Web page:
The amazing thing about the West Coast is that it is still mostly wild, open, and astoundingly beautiful country, where you can drive for miles and miles and have the scenery all to yourself.
Another old fishing community turned tourist nexus, Newport (pop. 9,989) became popular in the 1860s on the strength of sweet-tasting Yaquina Bay oysters, which were in demand from San Francisco to New York City and are still available at local restaurants. Oysters, crabs, and clams, along with sea otters, sea lions, sharks, and seabirds, are the stars of the show at the large and modern Oregon Coast Aquarium (2820 SE Ferry Slip Rd., 541/867-3474, daily, $19.95 adults), south of Newport across the Yaquina Bay Bridge. The aquarium includes an aquatic aviary, where tufted puffins and other shorebirds cavort in a simulated rockbound coastal habitat, and over 40,000 square feet of similarly ecofriendly exhibits, many of them outdoors.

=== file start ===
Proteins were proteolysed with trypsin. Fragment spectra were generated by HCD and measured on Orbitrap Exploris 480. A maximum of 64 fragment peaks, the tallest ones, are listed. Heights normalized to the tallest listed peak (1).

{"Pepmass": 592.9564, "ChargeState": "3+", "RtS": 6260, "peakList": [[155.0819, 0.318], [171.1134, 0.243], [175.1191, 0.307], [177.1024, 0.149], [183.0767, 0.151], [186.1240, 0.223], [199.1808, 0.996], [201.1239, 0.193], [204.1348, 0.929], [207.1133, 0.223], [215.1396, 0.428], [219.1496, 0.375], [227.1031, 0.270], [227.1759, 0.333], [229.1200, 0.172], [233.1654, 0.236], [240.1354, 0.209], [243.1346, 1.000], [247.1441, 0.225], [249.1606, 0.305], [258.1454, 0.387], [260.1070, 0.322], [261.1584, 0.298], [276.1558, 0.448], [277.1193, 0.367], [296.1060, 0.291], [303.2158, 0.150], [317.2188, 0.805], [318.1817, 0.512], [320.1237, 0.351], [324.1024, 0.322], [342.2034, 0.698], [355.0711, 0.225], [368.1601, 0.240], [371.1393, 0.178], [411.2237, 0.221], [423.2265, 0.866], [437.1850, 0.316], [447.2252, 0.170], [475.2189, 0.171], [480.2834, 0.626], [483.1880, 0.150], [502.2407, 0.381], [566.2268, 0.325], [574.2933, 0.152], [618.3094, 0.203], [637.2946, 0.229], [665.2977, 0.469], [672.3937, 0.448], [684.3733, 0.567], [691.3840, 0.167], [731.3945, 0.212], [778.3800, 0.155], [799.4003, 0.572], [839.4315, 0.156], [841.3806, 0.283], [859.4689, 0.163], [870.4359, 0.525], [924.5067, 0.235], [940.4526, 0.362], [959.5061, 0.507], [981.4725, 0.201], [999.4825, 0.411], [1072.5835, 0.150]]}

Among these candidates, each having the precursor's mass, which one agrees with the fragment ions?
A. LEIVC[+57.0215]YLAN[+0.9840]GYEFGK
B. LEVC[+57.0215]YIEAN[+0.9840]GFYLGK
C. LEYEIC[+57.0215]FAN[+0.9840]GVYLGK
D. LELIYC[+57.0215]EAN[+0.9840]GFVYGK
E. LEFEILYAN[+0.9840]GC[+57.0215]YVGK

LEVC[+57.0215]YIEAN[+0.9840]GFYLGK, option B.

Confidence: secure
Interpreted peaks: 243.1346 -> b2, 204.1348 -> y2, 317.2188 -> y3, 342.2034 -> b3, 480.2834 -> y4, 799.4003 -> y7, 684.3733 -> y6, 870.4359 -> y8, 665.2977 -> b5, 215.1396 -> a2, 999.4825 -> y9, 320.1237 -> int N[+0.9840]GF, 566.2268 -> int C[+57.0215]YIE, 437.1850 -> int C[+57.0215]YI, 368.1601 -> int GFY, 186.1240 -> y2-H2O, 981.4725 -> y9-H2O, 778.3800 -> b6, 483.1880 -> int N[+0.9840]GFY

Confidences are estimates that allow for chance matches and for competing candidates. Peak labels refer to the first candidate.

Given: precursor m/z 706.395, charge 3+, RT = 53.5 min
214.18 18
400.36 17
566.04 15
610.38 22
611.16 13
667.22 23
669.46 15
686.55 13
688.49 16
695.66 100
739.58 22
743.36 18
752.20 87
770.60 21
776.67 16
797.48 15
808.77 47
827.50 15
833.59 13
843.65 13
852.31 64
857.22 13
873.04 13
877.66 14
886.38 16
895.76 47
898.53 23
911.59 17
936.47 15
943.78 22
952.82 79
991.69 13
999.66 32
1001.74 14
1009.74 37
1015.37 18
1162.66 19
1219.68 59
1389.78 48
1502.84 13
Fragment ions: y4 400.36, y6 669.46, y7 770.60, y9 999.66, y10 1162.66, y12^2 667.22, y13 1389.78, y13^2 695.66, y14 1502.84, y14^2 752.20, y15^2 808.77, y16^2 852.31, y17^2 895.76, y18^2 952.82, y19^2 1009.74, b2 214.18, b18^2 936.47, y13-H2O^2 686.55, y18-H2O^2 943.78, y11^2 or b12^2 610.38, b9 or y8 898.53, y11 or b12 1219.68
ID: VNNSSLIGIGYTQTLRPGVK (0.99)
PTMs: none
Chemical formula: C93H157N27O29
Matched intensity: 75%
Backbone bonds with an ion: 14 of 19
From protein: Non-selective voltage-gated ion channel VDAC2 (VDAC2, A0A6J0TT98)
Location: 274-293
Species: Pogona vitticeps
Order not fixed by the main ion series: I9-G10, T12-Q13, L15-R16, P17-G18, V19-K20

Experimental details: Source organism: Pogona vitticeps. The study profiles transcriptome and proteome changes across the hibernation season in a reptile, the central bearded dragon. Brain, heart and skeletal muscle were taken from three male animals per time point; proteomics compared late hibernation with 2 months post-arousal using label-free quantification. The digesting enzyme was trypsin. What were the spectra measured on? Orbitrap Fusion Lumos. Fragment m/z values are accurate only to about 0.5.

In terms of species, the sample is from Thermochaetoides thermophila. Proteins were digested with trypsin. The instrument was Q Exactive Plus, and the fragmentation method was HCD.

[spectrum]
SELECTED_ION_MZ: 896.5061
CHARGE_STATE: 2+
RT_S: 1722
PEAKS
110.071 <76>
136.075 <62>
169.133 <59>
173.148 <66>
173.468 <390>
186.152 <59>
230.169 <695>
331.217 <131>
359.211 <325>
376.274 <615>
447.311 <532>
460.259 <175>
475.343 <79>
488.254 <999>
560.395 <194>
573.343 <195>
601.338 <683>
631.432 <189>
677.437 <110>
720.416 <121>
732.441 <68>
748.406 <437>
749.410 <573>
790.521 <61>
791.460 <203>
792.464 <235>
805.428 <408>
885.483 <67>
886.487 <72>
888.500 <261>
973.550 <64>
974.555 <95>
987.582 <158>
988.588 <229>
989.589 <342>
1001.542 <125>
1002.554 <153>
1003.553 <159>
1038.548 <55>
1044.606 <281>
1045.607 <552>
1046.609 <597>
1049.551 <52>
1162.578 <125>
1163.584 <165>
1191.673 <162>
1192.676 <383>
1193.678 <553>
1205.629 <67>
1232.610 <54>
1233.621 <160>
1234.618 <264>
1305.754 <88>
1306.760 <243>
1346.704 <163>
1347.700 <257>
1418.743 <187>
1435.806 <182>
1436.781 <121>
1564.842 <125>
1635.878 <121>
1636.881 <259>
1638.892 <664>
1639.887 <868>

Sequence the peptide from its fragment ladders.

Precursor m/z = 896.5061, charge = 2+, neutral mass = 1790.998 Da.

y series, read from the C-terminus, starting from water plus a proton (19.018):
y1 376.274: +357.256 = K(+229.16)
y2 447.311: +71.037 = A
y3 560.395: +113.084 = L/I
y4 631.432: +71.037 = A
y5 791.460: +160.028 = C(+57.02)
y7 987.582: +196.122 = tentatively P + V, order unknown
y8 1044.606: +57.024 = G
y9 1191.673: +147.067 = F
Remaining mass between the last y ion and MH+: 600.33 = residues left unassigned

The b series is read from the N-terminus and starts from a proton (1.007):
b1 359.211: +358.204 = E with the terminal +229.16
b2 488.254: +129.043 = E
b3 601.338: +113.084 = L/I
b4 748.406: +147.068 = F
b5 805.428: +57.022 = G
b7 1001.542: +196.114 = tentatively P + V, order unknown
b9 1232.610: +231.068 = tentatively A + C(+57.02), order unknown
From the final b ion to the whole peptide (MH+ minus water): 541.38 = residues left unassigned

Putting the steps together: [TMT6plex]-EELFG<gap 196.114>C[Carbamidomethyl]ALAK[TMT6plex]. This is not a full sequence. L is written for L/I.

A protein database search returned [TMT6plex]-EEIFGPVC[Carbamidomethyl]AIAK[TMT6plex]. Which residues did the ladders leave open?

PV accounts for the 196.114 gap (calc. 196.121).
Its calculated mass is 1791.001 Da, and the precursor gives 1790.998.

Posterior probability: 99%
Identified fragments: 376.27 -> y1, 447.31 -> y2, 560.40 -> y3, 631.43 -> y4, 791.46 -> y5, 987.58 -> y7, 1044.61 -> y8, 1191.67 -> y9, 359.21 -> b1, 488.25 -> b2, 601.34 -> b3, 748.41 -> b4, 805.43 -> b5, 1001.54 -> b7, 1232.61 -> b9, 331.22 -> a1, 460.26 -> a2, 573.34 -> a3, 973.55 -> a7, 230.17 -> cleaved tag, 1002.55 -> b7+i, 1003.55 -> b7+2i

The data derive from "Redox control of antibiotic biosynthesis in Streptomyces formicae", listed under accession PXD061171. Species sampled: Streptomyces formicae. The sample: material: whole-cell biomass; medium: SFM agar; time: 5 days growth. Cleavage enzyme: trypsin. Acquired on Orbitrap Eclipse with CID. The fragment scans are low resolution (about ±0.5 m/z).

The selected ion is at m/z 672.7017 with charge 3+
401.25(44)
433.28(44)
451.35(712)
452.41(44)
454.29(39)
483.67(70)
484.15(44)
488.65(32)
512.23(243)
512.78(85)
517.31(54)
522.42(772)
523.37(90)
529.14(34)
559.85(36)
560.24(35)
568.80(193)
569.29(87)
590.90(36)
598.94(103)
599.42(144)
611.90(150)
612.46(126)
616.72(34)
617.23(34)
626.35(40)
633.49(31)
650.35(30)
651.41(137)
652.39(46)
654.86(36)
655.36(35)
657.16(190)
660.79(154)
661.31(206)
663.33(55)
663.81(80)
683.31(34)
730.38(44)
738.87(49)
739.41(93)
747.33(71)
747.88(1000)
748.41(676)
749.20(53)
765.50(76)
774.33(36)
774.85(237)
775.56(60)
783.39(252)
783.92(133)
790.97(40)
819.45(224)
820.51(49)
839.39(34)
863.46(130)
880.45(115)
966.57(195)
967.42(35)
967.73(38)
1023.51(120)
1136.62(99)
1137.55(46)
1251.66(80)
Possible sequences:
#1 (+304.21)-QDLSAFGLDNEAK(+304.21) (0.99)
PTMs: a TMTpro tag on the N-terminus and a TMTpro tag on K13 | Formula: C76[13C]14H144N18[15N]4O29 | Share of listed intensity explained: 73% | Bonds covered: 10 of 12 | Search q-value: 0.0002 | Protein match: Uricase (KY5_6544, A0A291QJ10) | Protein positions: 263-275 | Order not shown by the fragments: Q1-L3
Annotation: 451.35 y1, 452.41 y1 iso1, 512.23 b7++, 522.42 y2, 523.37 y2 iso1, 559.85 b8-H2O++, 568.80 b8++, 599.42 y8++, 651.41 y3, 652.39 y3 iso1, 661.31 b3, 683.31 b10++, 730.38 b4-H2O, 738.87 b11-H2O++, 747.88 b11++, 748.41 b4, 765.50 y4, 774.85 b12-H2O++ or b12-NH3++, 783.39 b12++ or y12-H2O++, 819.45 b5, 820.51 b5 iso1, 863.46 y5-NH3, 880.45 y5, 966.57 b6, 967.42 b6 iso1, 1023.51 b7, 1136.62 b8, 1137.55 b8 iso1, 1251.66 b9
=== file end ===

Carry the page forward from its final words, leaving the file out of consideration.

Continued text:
On the north side of the US-101 bridge over Yaquina Bay, turn onto Hurbert Street and head for the bayfront, where boatyards and fish-packing plants service a working harbor. Though it’s still one of the state’s largest fishing ports, much of Newport’s bayfront has been consumed by souvenir shops, a wax museum, a Ripley’s Believe It or Not, and other tourist traps. But you’ll also find the original Mo’s (622 SW Bay Blvd., 541/265-2979), a locally famous seafood restaurant.
North of the harbor is Nye Beach, an interesting mélange of old-fashioned beach houses and destination resorts on the western side of US-101. Nye Beach is home to hotels, motels, and the bohemian Sylvia Beach Hotel (267 NW Cliff St., 541/265-5428, $115 and up), the place to stay in Newport for anyone of literary bent. All rates include breakfast. Sumptuous dinners are available, too.